Nothing excited me like this stuff. I drew a young girl on the blackboard. “A girl was believed to be a maiden until her first period, hence the red color🍎,” I used red chalk to draw blood then picked up a black color and continued. “Then she became a mother until she had her last period, depicted as black,” I drew an older woman in the color black.
“Why black?” A girl asked.
“Presumably aging turned women jealous of other maidens🖤,” I answered, picking up the white chalk again. “And then later in life, the girl who once was a maiden then a mother becomes what?” I drew an older stooping hag, similar to a witch with a flying broom.
“An old woman?” A girl said.
“No,” I pointed at them, begging for an answer.
“A dead woman?” Garret said.
I didn’t even consider his answer.
“A crone!” the Pendergast girl said.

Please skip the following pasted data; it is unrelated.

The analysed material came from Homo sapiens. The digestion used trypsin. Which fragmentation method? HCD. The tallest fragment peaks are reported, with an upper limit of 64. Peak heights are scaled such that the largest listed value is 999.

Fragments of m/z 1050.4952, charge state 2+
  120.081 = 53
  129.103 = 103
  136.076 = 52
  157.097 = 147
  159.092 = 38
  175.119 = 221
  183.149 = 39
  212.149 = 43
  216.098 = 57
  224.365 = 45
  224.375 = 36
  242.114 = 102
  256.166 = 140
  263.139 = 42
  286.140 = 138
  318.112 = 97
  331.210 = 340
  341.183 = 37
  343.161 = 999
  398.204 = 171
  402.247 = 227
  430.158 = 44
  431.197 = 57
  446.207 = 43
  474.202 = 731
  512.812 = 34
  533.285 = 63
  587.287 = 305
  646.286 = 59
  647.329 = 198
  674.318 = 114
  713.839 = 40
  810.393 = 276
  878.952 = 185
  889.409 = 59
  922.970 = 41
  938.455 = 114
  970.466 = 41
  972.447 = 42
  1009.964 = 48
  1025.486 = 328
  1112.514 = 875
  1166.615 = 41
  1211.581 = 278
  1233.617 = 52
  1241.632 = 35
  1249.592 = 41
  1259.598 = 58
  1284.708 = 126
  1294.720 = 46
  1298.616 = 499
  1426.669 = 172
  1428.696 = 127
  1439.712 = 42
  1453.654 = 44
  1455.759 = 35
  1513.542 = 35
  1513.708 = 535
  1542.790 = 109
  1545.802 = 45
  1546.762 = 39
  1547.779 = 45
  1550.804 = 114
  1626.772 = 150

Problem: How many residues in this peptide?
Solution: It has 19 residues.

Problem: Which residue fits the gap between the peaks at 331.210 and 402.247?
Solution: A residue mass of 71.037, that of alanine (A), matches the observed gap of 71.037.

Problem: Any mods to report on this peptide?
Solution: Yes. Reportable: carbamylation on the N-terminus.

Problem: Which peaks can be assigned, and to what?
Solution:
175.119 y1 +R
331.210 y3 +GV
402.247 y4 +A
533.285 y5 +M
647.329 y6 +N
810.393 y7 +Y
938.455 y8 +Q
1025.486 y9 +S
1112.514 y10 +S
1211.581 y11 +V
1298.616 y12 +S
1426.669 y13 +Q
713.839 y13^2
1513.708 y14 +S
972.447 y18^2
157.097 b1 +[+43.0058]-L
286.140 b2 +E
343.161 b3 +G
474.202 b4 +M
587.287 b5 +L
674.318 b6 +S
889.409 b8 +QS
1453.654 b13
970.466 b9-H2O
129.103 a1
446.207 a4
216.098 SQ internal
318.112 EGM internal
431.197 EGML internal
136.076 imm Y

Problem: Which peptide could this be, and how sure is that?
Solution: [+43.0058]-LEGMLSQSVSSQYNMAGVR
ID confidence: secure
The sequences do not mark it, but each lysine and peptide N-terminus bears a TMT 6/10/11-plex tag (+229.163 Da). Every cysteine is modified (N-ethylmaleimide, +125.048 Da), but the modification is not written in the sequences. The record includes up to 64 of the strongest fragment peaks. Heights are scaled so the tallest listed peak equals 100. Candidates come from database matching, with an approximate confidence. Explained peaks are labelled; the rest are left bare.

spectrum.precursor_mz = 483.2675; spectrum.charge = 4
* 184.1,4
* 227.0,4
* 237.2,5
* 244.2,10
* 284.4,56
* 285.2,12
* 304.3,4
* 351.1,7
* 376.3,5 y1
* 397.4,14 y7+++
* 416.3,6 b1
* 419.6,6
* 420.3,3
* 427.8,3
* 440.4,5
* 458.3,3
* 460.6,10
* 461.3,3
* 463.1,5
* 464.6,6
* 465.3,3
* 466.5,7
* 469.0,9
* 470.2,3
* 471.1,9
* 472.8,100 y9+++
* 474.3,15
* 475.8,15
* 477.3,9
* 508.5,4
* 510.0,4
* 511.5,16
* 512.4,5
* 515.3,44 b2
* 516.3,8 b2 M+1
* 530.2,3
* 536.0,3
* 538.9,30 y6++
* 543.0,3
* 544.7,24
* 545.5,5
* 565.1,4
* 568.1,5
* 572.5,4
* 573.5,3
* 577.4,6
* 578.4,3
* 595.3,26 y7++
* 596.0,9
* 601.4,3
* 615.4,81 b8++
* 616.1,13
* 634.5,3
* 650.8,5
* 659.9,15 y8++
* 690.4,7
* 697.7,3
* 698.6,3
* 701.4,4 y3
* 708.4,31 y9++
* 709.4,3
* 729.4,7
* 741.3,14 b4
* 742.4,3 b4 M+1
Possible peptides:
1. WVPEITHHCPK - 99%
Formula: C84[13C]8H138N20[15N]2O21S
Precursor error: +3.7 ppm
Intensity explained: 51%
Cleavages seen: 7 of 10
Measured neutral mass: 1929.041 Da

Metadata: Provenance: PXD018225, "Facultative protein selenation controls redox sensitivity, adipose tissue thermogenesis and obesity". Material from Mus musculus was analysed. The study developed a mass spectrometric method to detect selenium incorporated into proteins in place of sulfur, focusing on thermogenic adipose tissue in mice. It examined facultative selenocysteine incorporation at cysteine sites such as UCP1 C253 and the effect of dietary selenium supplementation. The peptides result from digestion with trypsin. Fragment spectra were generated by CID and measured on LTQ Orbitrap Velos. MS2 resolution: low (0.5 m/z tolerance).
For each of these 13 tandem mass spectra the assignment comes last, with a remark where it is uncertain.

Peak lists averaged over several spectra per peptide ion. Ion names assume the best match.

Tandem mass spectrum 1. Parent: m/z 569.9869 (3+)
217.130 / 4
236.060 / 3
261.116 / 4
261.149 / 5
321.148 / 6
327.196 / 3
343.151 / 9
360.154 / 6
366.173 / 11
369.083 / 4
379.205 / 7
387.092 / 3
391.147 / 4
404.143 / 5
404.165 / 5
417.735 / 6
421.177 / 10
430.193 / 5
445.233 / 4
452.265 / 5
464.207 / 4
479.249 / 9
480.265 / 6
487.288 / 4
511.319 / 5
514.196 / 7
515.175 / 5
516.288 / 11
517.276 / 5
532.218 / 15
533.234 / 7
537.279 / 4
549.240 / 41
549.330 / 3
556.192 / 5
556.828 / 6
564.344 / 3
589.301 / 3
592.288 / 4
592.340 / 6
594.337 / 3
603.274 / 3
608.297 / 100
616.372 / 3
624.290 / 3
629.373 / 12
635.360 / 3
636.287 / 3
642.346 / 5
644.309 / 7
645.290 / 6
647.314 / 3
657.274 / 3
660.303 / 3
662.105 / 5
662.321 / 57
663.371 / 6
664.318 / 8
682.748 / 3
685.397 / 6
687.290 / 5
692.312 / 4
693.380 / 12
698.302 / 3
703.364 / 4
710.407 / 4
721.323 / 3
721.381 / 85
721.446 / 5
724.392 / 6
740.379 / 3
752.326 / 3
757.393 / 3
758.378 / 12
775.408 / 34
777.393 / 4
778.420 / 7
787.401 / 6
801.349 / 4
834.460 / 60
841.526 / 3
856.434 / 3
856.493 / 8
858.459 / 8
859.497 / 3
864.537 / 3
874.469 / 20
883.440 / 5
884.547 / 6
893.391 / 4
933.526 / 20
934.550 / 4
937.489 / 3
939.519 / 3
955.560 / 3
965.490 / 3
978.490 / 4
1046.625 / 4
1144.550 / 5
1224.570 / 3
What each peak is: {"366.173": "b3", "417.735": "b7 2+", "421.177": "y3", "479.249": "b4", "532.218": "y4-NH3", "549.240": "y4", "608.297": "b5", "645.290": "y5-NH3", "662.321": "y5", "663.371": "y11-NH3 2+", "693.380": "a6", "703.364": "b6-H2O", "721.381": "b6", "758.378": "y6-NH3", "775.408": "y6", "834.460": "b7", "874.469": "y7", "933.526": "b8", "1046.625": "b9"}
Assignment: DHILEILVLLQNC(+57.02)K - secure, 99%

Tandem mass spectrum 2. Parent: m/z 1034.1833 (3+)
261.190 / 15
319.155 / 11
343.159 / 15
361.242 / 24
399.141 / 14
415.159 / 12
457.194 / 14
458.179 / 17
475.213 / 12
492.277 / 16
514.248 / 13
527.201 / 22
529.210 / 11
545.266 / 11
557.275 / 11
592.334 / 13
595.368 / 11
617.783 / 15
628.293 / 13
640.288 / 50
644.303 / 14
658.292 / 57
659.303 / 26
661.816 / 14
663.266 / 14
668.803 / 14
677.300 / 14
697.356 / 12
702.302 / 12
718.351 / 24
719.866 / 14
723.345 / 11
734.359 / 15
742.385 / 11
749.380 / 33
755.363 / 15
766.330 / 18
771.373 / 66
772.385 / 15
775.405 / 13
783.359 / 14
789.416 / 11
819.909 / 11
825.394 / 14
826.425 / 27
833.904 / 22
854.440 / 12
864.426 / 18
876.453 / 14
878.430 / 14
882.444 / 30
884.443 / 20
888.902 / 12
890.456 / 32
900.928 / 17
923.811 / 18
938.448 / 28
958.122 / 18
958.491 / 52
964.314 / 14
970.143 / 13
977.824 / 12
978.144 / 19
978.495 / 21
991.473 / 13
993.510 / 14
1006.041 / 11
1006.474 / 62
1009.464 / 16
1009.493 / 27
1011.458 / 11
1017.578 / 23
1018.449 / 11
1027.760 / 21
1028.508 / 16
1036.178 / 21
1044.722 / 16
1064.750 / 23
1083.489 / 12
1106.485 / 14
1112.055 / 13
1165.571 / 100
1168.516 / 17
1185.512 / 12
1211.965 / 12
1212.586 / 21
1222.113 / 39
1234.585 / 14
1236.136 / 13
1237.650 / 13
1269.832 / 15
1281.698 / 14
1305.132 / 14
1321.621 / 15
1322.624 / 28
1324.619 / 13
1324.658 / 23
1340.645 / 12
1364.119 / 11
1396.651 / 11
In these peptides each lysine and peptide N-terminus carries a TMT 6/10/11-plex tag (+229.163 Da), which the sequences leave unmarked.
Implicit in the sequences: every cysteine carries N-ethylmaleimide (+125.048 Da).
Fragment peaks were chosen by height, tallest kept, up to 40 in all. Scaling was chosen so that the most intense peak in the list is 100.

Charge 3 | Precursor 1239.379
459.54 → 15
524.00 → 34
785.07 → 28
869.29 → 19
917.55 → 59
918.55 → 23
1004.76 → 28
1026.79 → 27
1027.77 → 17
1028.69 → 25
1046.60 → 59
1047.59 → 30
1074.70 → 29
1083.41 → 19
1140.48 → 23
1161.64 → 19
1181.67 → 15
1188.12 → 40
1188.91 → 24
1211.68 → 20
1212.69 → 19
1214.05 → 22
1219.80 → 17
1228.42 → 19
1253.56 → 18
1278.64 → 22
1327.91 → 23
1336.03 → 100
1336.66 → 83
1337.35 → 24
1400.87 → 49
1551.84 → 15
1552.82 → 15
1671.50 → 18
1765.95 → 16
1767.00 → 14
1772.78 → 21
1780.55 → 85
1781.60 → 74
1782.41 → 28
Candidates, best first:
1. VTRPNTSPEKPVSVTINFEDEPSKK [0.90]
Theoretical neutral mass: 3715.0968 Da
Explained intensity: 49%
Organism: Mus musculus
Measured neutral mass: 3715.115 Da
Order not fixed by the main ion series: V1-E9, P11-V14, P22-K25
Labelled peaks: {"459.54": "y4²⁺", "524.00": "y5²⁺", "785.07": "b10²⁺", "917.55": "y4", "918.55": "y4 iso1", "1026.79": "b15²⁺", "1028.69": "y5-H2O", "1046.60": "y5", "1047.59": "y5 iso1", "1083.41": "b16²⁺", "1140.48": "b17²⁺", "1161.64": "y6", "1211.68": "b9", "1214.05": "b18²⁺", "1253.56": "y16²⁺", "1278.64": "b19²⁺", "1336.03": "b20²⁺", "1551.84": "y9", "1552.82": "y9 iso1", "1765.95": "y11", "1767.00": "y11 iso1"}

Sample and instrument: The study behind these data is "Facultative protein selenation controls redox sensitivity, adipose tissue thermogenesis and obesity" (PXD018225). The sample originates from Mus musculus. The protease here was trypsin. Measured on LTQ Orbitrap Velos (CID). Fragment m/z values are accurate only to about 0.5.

I stopped. Well, she had me. This girl was something. I said, “Yes, but how did you know? Why use the word ‘crone’?”
“Because of the drawing,” she pointed at the blackboard. “The white color of her hair⚪,” she clicked her fingers together. “This explains the red, black, and white colors in the Snow White story,” then her face dimmed. “But what does it really mean?”
“The story is a metaphor for something bigger🔖,” I explained. “If you read the original text, Snow White was seven years in the castle, a maiden, a virgin, then all of a sudden sixteen in the forest — with hints to her pregnancy in the coffin and the presence of dwarves who resemble children. A mother.”
“But she never turned into a crone or a hag?” One of the Ulrich Brothers said.
I cocked my head at him, hoping he would get it.
He didn’t, but the door to the class burst open. Delilah managed to pick the lock somehow. Angry and devastated she said, “The Evil Queen was the crone you fools!” 👑